Popeye's meant he sailed the Atlantic. Robbie Williams looked to Maori culture for inspiration in choosing his. Winston Churchill's mother discreetly covered hers with a bracelet.
All three bear a personal history etched in skin - a practice as old as man, but until recently in Western culture, one that was relegated to sea salts, criminals and whores. Today, the tattoo is undergoing a renaissance such that only the deeply unfashionable remain unmarked. Or so it would seem to a viewer of mtv, where celebs like Pink, Anastacia and Eminem proudly flaunt their skin art.
Prehistoric man was thought to have practiced tattooing - puncturing the skin with crude tools dipped in pigment that left a permanent mark possibly for therapeutic purposes - and mummies with decorative tattoos have been discovered in many parts of the world. Yet for nearly as long as there has been tattooing, there has been condemnation. The Romans considered decorative tattooing barbaric, a slur still evident in the Latin word for tattoo, stigma, and used tattoos to mark slaves and criminals. Despite its deep roots in ancient cultures, tattooing had fallen out of practice in Europe by the time Britain's Captain James Cook set sail for the Polynesian Islands in 1768. This is where "Skin Deep" picks up the tale.
Though Cook and his men were not the first Europeans to encounter Oceanic tattooing, they were the first to record the practice systematically. Through expedition artist Sydney Parkinson's striking drawings, on display at the museum, the Western world got its first glimpse of the intricate designs of the Pacific Islanders, like the full-buttock tattooing of the Tahitians and the elaborate face tattooing of New Zealand's Maori tribes, which mapped family lineage and personal histories. Cook also introduced to the English language the word tattoo, taken from the Tahitian.
The sailors were fascinated. "For them it was a completely new thing," says Nicholas Thomas, professor of anthropology at Goldsmiths College, University of London, and an exhibition consultant. "They were astonished by the pain that people had to go through." Displayed in the museum are early tattooing tools made of bone, cut to a jagged edge to puncture the skin - a far cry from today's handheld electric tattooing machines that inject ink into the skin with a fine needle.
Cook's men didn't fully understand the significance of tattooing among the Oceanic people, for whom the designs were both rite of passage and symbolic protection against the spirit world and earthly enemies. Yet the sailors were eager to be marked themselves. "Tattooing is an example of how a small, remote society had a tremendously significant impact on European culture," Thomas says. "This changed the bodies of Europeans in a radical way."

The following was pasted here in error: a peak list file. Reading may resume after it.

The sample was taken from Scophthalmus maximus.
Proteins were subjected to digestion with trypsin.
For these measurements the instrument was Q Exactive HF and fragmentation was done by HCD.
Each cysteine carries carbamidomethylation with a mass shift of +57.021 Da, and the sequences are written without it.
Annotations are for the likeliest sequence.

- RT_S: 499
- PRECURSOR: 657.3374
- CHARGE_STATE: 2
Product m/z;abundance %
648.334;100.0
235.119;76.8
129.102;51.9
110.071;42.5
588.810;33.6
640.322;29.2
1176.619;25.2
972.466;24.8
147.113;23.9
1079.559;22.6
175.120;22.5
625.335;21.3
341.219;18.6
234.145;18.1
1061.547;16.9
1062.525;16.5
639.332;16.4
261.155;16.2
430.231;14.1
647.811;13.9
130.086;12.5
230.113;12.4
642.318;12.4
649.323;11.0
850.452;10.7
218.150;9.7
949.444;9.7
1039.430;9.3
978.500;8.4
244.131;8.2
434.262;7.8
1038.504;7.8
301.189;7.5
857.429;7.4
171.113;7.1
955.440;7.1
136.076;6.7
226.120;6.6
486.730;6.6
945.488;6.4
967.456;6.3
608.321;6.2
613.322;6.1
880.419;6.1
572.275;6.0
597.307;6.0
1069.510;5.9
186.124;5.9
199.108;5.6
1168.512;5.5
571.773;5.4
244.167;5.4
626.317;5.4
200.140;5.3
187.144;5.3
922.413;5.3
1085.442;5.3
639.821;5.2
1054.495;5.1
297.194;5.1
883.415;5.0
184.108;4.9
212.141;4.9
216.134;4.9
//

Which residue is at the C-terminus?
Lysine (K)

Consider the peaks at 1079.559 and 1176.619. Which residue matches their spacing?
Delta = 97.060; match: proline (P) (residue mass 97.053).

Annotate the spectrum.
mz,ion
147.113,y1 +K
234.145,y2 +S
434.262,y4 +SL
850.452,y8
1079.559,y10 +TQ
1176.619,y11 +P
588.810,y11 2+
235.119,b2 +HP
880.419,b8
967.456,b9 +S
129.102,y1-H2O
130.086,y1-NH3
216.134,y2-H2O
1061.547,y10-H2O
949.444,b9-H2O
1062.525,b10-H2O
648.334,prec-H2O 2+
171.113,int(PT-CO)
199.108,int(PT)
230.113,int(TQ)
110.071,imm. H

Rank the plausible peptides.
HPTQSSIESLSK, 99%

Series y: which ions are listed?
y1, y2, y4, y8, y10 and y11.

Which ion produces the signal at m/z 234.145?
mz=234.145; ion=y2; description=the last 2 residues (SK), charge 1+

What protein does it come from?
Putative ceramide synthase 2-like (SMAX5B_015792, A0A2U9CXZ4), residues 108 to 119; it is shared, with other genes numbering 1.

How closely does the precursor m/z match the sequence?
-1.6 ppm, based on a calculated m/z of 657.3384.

Sailors adopted the practice with gusto, designing mariner motifs of their own. A turtle meant a sailor had crossed the equator, an anchor (like Popeye's) that he had sailed the Atlantic. Crucifixion scenes were also popular motifs - a vain attempt to avoid flogging, as it was hoped no one would dare whip the image of Christ. Soon, brandishing a tattoo from every port of call was all the rage. By the 19th century, 90% of all U.S. Navy sailors had tattoos. "They were like personal souvenirs on their body," Buch-Nielsen says. "It was like how we might buy a little Eiffel Tower or a postcard today." Because tattooing emerged from the underclass of mariner culture and grew in port districts, areas long linked with criminals and prostitutes, it developed a seedy reputation. "The tattoo parlor wasn't considered a place proper people would venture into," Buch-Nielsen says.
But once tattooists set up shop in bigger cities and the invention of the electric needle made the process less painful, attitudes began to change. In fact, for a short time, tattoos became a fad among the upper classes in England, inspired by the Duke of York (later King George V), who had a dragon tattooed on his arm in 1882. The fashion extended to women like Jennie Churchill, who had a serpent on her wrist.
Nevertheless, "the dominant associations have always been negative," Thomas says. "Only in the last 20 years has that changed significantly." He credits modern tattoo artists who offer custom designs, the adoption of hygiene standards and a shift in how we regard the body. "People have be-gun to embrace the notion of changing the body. They've thought of the body as a sort of canvas for their own work of art."
Today, all types of people get tattooed, says Lionel Titchener, president of the Tattoo Club of Great Britain. "When I first started tattooing in the early '70s, you might only have two or three women in the shop in the whole year. Now you get two or three a day. I do all sorts of people. I've tattooed Oxford dons."
Though the art was adopted from distant cultures and adapted to suit Western tastes, the drive to tattoo is little changed. "We do quite a lot of football badges here," says tattoo artist Alex Binnie, who owns the Into You tattoo studio in London. "A lot of men may divorce and remarry three times, but they support Arsenal their whole life. Having an Arsenal tattoo is a kind of tribal affiliation." As for Binnie, "I've got my girlfriend's name - and I've got a couple of ex-girlfriends' names as well. I've got my kid's name. I've got things that mean things to me. It records my way of life," he says. "So, really, it's not that different from a Maori warrior." And like the tattoos of the Maoris, Binnie's skin art is more than skin deep.